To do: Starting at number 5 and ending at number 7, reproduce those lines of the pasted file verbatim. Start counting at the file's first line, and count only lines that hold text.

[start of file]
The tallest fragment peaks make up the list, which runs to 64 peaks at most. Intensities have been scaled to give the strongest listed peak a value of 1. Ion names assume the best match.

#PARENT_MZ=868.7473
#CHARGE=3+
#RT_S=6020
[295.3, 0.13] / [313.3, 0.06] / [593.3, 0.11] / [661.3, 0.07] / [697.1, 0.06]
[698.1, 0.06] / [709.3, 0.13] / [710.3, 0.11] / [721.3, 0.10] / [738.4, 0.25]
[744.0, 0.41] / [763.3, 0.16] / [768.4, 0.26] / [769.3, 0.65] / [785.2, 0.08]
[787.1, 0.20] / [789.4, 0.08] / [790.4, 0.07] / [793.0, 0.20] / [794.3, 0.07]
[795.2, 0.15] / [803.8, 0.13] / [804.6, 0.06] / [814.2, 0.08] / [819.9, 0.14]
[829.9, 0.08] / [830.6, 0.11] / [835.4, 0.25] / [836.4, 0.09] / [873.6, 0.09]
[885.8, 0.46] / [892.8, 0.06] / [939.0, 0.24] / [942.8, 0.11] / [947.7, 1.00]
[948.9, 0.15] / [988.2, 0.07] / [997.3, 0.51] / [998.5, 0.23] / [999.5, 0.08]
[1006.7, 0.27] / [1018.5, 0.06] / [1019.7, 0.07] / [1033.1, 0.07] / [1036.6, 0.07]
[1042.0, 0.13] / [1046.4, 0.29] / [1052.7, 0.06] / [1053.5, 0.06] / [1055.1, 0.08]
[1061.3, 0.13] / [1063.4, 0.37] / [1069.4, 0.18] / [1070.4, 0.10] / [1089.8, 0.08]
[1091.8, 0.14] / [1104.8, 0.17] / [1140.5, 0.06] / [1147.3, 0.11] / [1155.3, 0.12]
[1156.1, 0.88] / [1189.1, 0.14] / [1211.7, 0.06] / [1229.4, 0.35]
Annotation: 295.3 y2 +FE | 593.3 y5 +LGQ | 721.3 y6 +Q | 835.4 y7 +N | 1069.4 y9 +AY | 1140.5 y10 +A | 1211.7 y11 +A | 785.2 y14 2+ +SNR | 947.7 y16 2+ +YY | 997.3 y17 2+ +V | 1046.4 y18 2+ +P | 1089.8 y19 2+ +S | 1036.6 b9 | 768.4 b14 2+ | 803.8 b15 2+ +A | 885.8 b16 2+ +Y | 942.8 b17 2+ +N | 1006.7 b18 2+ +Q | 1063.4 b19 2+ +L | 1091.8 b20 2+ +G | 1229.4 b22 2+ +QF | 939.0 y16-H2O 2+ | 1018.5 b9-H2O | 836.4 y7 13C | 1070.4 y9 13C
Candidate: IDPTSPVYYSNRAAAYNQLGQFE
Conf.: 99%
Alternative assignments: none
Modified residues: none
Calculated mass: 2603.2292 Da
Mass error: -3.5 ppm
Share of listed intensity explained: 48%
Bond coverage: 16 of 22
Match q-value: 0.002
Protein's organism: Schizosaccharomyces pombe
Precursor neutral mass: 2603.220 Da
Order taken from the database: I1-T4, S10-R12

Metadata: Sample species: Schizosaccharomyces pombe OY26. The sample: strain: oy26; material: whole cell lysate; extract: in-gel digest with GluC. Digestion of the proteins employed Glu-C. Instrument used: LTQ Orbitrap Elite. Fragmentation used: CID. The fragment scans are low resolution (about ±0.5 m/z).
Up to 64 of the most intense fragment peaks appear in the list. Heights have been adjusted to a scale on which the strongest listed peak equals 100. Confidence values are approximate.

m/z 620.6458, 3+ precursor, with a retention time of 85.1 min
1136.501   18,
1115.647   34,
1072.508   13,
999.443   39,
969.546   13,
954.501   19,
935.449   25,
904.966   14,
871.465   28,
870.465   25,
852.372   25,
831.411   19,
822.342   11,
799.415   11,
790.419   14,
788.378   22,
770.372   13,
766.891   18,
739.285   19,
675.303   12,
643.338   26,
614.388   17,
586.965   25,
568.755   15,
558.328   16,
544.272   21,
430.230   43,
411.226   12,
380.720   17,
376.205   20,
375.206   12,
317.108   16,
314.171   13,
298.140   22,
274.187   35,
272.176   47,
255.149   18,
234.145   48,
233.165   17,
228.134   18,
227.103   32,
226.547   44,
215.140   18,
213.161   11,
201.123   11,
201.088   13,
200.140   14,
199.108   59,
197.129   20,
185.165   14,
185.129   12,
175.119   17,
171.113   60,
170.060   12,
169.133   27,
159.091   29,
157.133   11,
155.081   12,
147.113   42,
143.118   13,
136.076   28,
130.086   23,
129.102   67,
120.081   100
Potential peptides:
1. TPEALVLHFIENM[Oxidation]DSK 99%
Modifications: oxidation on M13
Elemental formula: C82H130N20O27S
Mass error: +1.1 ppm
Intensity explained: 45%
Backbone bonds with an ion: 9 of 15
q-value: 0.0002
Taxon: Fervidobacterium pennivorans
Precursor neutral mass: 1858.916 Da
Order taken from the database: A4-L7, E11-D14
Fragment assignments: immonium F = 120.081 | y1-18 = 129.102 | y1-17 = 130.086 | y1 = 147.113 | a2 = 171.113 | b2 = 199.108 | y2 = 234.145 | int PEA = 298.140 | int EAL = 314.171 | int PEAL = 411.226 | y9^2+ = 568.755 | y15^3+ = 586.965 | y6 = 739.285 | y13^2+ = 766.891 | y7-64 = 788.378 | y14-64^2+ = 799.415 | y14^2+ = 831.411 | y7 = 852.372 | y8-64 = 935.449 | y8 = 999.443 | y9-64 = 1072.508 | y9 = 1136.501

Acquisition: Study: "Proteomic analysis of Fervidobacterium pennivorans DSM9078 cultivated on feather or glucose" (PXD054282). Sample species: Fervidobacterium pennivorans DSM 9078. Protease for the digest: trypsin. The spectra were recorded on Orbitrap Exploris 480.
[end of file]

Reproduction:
[295.3, 0.13] / [313.3, 0.06] / [593.3, 0.11] / [661.3, 0.07] / [697.1, 0.06]
[698.1, 0.06] / [709.3, 0.13] / [710.3, 0.11] / [721.3, 0.10] / [738.4, 0.25]
[744.0, 0.41] / [763.3, 0.16] / [768.4, 0.26] / [769.3, 0.65] / [785.2, 0.08]